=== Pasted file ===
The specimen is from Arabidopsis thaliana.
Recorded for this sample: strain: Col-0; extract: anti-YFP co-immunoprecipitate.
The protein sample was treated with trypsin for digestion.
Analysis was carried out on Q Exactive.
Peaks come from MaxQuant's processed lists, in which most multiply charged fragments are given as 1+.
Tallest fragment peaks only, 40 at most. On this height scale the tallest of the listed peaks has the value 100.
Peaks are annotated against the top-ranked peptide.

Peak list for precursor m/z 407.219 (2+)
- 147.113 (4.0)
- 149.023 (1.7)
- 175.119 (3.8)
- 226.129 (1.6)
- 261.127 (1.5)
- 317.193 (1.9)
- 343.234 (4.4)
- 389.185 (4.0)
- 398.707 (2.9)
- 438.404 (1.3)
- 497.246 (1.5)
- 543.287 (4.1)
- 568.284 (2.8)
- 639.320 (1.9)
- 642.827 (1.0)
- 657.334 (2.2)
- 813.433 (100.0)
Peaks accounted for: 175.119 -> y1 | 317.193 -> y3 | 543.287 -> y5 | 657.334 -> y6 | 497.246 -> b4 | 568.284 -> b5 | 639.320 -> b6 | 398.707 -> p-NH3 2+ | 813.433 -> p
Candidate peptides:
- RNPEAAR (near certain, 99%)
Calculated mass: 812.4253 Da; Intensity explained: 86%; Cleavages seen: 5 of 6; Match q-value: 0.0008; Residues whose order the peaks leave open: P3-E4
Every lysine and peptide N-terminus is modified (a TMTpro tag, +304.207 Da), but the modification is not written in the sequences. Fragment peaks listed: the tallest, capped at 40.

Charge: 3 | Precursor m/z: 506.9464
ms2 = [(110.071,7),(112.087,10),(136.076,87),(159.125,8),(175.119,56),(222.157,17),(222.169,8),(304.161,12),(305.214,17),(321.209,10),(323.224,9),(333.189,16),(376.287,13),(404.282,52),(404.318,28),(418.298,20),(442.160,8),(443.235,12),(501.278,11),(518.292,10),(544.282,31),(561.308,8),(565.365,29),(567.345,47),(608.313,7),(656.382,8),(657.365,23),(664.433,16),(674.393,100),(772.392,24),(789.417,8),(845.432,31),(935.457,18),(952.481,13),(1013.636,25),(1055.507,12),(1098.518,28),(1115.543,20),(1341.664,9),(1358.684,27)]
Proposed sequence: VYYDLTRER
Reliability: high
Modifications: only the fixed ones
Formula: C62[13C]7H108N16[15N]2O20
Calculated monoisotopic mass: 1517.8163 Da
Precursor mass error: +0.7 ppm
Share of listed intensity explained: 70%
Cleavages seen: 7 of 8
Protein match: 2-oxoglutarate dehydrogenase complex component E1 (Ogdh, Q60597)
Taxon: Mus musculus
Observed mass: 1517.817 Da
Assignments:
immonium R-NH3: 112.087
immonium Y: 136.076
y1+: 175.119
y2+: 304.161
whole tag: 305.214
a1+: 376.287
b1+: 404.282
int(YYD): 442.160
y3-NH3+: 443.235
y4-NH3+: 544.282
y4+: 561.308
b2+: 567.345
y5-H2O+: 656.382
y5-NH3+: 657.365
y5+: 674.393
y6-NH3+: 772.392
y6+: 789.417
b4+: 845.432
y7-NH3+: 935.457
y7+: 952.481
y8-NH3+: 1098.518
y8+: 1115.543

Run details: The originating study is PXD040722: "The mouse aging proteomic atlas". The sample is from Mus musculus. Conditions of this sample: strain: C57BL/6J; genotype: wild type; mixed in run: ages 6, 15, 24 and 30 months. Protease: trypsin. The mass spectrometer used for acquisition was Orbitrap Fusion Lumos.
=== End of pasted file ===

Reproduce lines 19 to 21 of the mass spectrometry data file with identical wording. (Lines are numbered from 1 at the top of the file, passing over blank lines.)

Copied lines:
- 497.246 (1.5)
- 543.287 (4.1)
- 568.284 (2.8)